I use those packages a lot and I will use their CUDA availability method to check if everything is working.

So the content of my requirements.

txt is: torch torchvision   run.

py My Python file is quite simple, I’m just checking if CUDA is available or not.

import torch.

cuda if torch.


is_available(): print(“CUDA is available :D”) else: print(“CUDA isnt available :(“)   Setting up PyCharm Using a remote Python interpreter from Docker is available only on PyCharm Professional.

So, let’s see how to set it up.

Once you’ve built your Docker image and opened your project folder in PyCharm navigate to File > Settings > Project > Python Interpreter.

You should see something like this: Now click on the little gear near the top-right and add a new Python interpreter.

Here you will need to select Docker and choose the image name you selected before in the drop-down menu called Image name like so: After this configuration is confirmed, wait for the indexing to finish, and try running run.


CUDA isnt available 🙁 At this point, we didn’t configure the Run/Debug configuration to have Docker use the GPU but we can quickly fix it.

Open the auto-generated Run/Debug configuration and add –gpus all at the end of the Docker container settings.

You should end up with something like this: Confirm this configuration and run it.

The CUDA  result is available now! Setting up Visual Studio Code I will rely on the new Remote Development extensions for Visual Studio Code to setup development through Docker.

The first step will be installing the Remote Development extension pack and opening the project folder.

Use the Add Development Container Configuration Files command from the Visual Studio command palette.

Choose to use your own Dockerfile.

At this point a devcontainer.

json file will be created into a .

devcontainer directory and it will look like this: // For format details, see https://aka.


json or this files README at: // https://github.



0/containers/docker-existing-dockerfile { “name”: “Existing Dockerfile”, // Sets the run context to one level up instead of the .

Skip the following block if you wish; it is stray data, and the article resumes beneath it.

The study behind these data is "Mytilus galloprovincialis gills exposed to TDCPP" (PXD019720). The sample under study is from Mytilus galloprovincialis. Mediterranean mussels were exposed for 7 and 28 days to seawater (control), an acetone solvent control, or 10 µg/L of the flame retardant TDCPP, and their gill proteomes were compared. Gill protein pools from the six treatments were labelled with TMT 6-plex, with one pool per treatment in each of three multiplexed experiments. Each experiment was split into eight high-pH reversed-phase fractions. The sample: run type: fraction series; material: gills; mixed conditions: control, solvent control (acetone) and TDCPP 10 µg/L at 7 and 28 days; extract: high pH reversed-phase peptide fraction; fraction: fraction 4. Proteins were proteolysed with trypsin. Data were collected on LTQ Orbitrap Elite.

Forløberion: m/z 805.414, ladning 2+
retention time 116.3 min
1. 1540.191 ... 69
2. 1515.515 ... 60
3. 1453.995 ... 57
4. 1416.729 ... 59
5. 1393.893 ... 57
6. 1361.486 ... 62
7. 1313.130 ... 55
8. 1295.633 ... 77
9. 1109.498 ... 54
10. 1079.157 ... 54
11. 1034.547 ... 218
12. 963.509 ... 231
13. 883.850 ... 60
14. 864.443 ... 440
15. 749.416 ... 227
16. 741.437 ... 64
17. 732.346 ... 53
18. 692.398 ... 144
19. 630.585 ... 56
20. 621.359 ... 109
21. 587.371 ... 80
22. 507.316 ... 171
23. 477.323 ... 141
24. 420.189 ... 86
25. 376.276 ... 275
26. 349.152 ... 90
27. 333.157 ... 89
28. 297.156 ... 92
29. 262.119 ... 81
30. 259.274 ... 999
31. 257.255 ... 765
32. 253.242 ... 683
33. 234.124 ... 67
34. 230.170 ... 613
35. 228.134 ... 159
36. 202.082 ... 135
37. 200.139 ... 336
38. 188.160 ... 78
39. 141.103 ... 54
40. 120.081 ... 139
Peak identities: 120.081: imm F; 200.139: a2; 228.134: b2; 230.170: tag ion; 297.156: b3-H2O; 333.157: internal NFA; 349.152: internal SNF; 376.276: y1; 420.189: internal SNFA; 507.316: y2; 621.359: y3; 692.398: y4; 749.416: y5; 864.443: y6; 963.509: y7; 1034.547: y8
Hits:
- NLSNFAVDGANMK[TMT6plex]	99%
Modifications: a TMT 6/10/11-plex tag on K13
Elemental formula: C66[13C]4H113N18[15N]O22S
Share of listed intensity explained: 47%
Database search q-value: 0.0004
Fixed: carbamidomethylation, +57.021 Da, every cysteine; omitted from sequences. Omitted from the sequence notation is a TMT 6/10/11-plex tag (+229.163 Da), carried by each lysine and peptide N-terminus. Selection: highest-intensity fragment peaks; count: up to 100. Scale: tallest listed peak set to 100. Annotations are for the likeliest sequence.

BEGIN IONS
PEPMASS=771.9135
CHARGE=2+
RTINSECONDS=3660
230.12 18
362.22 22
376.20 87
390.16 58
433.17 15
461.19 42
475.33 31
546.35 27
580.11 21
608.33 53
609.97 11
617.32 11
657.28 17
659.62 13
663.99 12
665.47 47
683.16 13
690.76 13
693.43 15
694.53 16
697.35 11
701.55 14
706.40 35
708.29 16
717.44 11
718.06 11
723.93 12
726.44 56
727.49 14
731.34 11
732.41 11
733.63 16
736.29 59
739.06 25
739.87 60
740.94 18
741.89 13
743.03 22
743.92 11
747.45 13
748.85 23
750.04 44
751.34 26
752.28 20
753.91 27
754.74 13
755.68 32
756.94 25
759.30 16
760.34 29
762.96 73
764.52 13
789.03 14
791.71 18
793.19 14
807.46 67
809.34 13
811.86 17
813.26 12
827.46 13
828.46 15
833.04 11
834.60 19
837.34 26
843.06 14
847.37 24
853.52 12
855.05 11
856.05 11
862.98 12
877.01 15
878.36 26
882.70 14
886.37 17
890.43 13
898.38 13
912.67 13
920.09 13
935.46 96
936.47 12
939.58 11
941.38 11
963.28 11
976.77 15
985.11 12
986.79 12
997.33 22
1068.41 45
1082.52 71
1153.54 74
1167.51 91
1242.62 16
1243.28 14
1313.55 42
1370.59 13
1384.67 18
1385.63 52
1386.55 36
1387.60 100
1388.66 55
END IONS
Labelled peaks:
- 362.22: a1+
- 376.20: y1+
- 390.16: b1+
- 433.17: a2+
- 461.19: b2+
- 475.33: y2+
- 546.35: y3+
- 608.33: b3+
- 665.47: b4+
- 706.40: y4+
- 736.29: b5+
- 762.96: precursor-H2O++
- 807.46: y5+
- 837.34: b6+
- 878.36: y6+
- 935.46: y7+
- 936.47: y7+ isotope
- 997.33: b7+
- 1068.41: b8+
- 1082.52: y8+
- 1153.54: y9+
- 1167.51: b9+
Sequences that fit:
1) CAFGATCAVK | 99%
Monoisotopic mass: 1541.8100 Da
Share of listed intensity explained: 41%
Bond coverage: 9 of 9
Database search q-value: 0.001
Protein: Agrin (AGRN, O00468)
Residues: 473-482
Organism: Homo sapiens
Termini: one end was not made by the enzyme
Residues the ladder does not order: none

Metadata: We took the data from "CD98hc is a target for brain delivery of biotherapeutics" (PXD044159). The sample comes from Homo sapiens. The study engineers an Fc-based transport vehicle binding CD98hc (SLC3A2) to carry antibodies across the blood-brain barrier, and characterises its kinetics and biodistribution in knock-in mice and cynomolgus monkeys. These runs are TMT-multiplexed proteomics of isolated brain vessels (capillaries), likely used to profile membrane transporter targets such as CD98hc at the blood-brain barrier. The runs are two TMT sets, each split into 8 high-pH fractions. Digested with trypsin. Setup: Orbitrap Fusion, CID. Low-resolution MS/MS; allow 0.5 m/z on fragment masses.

devcontainer folder.

“context”: “.

“, // Update the dockerFile property if you arent using the standard Dockerfile filename.

“dockerFile”: “.

/Dockerfile”, // Set *default* container specific settings.

json values on container create.

“settings”: { “terminal.



linux”: null }, // Add the IDs of extensions you want installed when the container is created.

“extensions”: [] // Use forwardPorts to make a list of ports inside the container available locally.

// “forwardPorts”: [], // Uncomment the next line to run commands after the container is created – for example installing curl.

// “postCreateCommand”: “apt-get update && apt-get install -y curl”, // Uncomment when using a ptrace-based debugger like C++, Go, and Rust // “runArgs”: [ “–cap-add=SYS_PTRACE”, “–security-opt”, “seccomp=unconfined” ], // Uncomment to use the Docker CLI from inside the container.

See https://aka.


// “mounts”: [ “source=/var/run/docker.


sock,type=bind” ], // Uncomment to connect as a non-root user.

See https://aka.


// “remoteUser”: “vscode” } A prompt to reopen the folder in the container will pop-up.

Before doing so we just need to select some extensions to use while developing in the container.

Go to the Extensions tab, browse for the extensions you need and you can right-click and select Add to devcontainer.

json to add them to the configuration.

Now we just need to add a runArgs key for enabling the GPU and we will be ready to start development.

Minus the comments you should end up with something like this: { “name”: “Existing Dockerfile”, “context”: “.

“, “dockerFile”: “.

/Dockerfile”, “settings”: { “terminal.



linux”: null }, “extensions”: [ “ms-python.

python” ], // This was added! “runArgs”: [ “–gpus=all” ] } Now from the command palette, we can Rebuild and Reopen in Container and we will be ready to go! Conclusion Now you have quite a basic development environment configured in your IDE that is based on your own Docker image and all of this with GPU support.

All that we need to do to customize it to fit your project needs and start having fun! About the Author Gregory Sech – Data Science Student Data Science student at Ca’ Foscari University of Venice.

Passionate about Deep Learning You can also read this article on our Mobile APP Related Articles (adsbygoogle = window.